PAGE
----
Left to their own devices, nursery children love nothing better than to make mud pies and potions; concocting and mixing is such a magical business, you never quite know what you might end up with. Give a kid some edible ingredients to experiment with, and a little direction and then the fun really begins, sparking off a curiosity and love for food that can last a lifetime.
There’s no doubt about it, baking seems the easiest option with younger children; weighing, combining, stirring and spooning and then a bit of parental help getting the dish into the oven. By the time they’ve finished the obligatory spoon licking and probably flooded the sink with a spot of washing up, hey presto, the cakes or bakes are ready. There’s the icing too; a chance to let imaginations run riot with lurid pinks and greens and, rather curiously, a legitimate moment to consume pounds of sugar. Great fun, I won’t deny it, from time to time, but hardly a useful lesson in healthy eating.
Kitchen skills set us up for life and whilst it’s great to sweep the board at the local bake off, it’s much handier (and more impressive) to be able to whip up a quick supper for your friends and family. What interests me is that, given half a chance, children are just as focused on making falafel or stir fry as a flapjack or fairy cake. It really boils down to the fact that many parents quite understandably shy away from knives and hot pans, but the earlier kids learn some basic skills the more adventurous cooks and eaters they will most likely become.
I like to start out with a very simple base dish such as homemade baked beans, this will involve making a basic tomato sauce and then, I think the important bit, choice. Giving children the chance to make decisions about the flavours in their cooking excites and engages. Interestingly, when it’s up to the young cook to pick their ingredients they will often opt for the unfamiliar. This is the idea behind my cookbook; the baked beans start out with the simple tomato sauce and can become Italian style using cannellini with a few fresh basil leaves, given a Mexican vibe using black beans with cumin and fresh coriander or a Moroccan taste by adding some chickpeas with a pinch of cinnamon and a spoonful of honey. One technique to learn, plenty of options.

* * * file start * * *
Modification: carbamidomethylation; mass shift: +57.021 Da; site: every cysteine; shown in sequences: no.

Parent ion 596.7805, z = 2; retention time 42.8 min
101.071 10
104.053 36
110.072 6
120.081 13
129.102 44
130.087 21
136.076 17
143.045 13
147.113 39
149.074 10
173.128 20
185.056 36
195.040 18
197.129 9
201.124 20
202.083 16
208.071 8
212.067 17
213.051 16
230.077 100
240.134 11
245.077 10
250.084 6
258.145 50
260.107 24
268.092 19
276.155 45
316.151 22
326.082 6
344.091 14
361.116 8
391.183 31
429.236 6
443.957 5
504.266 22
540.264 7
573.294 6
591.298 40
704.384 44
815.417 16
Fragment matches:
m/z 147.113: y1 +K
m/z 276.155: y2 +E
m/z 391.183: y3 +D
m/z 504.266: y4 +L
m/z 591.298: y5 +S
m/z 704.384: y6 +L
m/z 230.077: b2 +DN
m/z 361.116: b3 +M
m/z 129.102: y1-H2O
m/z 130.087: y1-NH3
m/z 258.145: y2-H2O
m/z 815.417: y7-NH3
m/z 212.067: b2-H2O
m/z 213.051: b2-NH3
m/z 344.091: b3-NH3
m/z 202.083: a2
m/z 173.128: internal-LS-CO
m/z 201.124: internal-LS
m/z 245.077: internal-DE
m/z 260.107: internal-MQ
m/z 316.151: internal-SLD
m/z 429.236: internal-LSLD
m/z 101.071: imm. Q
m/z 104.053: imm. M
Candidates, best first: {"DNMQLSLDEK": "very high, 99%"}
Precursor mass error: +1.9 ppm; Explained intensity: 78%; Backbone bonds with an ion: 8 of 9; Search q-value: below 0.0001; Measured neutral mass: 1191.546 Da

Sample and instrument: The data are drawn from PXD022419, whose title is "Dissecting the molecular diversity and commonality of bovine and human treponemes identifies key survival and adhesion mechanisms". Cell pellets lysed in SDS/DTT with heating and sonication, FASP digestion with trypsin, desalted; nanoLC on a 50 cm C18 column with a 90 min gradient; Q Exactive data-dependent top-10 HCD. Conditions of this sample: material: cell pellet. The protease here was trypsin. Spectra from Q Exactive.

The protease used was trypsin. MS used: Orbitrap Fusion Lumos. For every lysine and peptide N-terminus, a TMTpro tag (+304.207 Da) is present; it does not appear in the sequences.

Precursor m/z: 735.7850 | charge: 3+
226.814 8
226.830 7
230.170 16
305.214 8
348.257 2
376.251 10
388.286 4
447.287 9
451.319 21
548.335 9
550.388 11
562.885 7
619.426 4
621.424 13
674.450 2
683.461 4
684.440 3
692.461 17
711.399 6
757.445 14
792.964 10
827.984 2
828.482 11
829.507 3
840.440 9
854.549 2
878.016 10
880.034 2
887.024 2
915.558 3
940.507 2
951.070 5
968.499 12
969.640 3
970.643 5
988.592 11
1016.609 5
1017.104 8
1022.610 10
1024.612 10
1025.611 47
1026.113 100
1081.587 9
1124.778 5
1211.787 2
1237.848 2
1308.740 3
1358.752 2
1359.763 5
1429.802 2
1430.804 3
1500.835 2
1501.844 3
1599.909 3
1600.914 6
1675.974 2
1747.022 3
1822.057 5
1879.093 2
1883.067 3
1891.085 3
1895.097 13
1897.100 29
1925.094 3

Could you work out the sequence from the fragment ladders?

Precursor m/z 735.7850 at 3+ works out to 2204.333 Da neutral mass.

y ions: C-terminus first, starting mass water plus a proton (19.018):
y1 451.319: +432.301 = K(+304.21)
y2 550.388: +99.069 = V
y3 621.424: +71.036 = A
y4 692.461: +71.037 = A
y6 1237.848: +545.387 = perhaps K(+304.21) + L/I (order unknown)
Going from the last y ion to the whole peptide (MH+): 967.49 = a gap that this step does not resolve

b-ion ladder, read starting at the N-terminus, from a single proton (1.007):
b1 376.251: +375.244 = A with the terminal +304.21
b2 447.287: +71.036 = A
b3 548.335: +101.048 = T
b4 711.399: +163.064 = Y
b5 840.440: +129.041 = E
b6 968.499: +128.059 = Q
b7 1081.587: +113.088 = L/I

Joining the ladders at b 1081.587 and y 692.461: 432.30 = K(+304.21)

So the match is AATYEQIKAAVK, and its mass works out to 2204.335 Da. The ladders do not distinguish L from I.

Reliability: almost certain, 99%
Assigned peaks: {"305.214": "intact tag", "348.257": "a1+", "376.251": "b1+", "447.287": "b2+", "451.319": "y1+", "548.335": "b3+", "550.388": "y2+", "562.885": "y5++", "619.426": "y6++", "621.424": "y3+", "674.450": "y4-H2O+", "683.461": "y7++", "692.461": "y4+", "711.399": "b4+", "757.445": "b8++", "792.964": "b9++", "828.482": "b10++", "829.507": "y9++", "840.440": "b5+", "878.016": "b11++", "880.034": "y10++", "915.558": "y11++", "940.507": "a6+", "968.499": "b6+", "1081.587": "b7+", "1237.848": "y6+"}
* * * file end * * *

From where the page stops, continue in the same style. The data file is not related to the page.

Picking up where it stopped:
If you’re after a really simple recipe then a bean salad is a great place to start. My daughter, aged nine, can happily throw together this quick pack lunch dish. The current favourite is black beans with sweetcorn, tuna and spring onions, a splash of balsamic vinegar and plenty of extra virgin olive oil.
So here’s a master recipe just to set the imaginations firing.
1 can of beans, drained: butterbeans, flageolets, black beans, cannellini, haricot or chickpeas all go down well.
A bit of onion: Spring onions are great for novices, red onions are wonderful when finely sliced (learning valuable knife skills along the way)
Tasty additions: Cherry tomatoes, olives, cucumber, tinned sweetcorn, ham, salami, tinned tuna, capers.
Something herby: parsley, basil, mint, chives, coriander, watercress, rocket, chopped or ripped.
A little zippy acidity: a squeeze of lemon or lime, balsamic or any other vinegar. Add a little at a time until it balances with the with the oil and the rest of the seasoning.
Splash of Oil: Extra virgin olive oil or rapeseed oil- about 3 tablespoons.
Seasoning: Taste and add a little sprinkle of salt and pepper until you are happy.
Method: mix all the ingredients together!
So get your kids into the kitchen, cooking real food, not just party treats. You may even get a chance to put your feet up whilst someone else puts supper on the table. And, since 2016 is the International Year of Pulses, why not kick off with beans?
Jenny Chandler is a teacher, cook book author, consultant and food blogger based in Bristol, UK. She is a regular contributor to a number of food-related blogs (including her own), the Borough Market Magazine, and she has written three cookbooks: Pulse, The Real Taste of Spain, The Food of Northern Spain and most recently, Cool Kids Cook.
Most recently Jenny has been chosen by the United Nations Food and Agricultural Organization as the European Special Ambassador for the International Year of Pulses 2016.